Category: Medicine

Oedipus round-up: The crossroads

Pardon me while I recycle a little content.

There are so many roads to Oedipus and so many ways we could take out of it to what comes next. Here are a few older posts, or multiple versions of posts, that can take us in a few of those directions.

On summarizing the play: what matters? Why? (With a hat tip to Freud & Deleuze and Guattari.)

On genre: Is how we tell the story part of the story?

On scapegoating.

On the civic life of Greek theater.

How it started: the OG convener’s post.

Feel free to continue our discussions by commenting on any of the above. Or take us where you will.

The plague for amphibians

We have been tackling COVID-19 in our daily lives and pondering over other forms of contagions such as the plague, sins, memes, information, beliefs, syphilis, family values, memories, influenza, AIDS, and even fictional diseases like the Shen fever every Monday and Wednesday morning. However, our discussions have been concerned about how humans are affected by and react to these contagions. Through this short post, I want to introduce you to a different perspective on contagion through the example of chytridiomycosis, an infectious disease discovered around 20 years ago that is known to have caused the decline of hundreds of amphibian species, including 90 presumed extinctions (Scheele et al. 2019).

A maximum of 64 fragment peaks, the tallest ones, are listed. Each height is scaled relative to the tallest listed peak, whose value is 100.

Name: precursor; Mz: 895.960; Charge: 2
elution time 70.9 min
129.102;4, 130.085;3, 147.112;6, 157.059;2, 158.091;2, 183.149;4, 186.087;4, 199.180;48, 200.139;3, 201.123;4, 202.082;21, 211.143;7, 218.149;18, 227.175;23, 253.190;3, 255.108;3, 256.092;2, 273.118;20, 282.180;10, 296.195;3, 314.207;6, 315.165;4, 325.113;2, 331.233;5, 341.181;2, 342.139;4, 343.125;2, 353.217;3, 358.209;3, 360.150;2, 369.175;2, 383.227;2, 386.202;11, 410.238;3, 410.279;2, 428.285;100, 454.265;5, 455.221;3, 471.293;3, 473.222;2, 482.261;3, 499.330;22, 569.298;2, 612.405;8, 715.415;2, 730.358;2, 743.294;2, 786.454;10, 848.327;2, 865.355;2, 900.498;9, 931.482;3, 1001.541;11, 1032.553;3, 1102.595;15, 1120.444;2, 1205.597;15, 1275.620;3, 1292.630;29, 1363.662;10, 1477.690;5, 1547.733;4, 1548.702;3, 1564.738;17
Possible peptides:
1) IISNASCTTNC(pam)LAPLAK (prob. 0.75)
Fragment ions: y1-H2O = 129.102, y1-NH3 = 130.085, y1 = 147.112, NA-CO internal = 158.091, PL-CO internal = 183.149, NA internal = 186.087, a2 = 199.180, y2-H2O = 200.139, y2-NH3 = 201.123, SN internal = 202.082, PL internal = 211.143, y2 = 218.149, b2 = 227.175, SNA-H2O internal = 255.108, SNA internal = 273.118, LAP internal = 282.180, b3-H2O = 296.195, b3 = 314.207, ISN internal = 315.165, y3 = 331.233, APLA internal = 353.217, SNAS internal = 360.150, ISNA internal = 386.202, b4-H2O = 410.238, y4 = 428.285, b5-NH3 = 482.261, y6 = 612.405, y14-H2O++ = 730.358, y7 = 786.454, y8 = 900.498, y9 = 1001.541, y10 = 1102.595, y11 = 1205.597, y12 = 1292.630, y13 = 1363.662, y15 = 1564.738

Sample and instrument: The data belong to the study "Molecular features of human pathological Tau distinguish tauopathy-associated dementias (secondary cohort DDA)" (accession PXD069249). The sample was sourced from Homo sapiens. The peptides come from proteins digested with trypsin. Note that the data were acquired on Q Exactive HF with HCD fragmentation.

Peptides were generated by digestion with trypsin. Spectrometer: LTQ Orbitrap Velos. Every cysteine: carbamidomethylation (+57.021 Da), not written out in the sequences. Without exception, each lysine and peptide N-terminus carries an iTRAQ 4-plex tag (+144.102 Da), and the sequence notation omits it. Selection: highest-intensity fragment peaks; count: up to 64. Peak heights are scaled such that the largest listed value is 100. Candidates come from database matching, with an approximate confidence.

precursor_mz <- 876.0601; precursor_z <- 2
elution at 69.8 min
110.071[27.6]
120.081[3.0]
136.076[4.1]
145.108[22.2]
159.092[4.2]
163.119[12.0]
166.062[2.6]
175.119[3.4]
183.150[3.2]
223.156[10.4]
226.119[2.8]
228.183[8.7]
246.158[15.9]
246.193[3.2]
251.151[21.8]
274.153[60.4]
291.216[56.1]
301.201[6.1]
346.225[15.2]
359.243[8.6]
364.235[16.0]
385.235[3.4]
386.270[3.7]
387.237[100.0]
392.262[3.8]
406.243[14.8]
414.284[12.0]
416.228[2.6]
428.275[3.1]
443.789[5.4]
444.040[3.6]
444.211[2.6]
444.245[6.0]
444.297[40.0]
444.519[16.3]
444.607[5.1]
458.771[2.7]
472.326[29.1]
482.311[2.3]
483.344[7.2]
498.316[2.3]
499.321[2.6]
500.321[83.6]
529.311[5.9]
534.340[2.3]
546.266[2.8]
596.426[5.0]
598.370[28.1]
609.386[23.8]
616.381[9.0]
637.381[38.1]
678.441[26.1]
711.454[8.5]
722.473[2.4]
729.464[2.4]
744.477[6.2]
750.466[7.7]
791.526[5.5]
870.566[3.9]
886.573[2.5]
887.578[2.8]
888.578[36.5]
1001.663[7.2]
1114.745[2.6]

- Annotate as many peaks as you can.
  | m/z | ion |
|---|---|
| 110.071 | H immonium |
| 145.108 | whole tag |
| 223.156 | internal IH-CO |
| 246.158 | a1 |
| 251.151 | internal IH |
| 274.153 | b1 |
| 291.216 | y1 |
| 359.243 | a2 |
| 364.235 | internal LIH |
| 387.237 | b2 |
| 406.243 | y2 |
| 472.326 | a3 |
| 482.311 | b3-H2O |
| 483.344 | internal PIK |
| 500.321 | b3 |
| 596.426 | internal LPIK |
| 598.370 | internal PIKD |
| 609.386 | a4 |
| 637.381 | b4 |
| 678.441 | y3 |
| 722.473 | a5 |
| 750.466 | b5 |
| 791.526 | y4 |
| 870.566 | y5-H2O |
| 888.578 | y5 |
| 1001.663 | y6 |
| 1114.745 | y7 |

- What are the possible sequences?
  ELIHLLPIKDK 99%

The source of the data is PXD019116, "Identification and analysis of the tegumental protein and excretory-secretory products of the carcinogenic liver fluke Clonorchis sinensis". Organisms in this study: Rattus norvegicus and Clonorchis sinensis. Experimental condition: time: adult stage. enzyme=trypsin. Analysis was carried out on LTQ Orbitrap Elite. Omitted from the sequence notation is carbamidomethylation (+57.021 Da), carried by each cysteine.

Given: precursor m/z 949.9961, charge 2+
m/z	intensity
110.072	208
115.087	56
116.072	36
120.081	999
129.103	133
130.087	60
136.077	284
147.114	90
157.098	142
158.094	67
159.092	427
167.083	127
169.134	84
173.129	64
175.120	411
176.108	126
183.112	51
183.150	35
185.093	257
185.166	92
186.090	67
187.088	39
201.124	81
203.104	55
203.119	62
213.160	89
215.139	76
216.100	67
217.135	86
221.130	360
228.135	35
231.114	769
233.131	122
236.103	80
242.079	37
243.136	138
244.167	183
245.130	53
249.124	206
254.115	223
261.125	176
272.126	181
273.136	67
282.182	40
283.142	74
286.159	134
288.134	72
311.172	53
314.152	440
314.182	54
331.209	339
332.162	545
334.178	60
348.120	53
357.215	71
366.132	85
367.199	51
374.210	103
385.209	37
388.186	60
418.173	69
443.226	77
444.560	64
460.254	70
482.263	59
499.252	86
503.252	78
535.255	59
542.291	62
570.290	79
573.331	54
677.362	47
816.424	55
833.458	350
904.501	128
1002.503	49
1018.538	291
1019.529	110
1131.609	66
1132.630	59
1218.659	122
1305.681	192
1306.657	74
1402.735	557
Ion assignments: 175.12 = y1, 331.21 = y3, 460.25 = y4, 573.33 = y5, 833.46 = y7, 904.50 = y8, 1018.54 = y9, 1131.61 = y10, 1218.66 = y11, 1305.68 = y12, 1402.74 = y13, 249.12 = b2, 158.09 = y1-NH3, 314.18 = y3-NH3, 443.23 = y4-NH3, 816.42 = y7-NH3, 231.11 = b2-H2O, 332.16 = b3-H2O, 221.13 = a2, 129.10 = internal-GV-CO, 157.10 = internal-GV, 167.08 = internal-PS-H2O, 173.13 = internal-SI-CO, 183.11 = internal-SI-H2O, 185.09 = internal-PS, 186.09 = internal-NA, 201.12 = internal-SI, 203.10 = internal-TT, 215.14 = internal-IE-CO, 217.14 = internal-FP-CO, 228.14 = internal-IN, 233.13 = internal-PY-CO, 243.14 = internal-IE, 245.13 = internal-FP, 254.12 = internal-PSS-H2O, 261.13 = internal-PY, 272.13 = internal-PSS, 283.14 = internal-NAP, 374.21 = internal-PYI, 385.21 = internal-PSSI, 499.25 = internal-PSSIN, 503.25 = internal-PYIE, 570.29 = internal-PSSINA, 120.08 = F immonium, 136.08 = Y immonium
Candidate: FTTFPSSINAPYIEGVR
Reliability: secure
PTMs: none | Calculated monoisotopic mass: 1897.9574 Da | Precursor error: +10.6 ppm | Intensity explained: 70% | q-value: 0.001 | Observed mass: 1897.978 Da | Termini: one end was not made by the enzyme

Kermit the Frog might be in danger (Via Giphy)

Chytridiomycosis is a fungal infection caused by the spread of Bd/Bsal (Batrachochytrium dendrobatidis/Batrachochytrium salamandrivorans) fungi through contact with spore-infected water or other infected hosts. The fungus replicates rapidly on the skin of the host and kills it off by blocking their breathing metabolism (most amphibians breathe through their skin). The contagious nature of the disease thus leads to mass die-offs in certain regions, and has been wreaking havoc on amphibians throughout the past half-century. Similar to COVID-19, Chytridiomycosis is also hard to detect without testing and thus in the absence of proper testing, the global trade network has also led to its spread across the continents. So while humans initially might not have been directly responsible for this plague on amphibians, the trade of animals without realizing its consequences has certainly exacerbated the problem.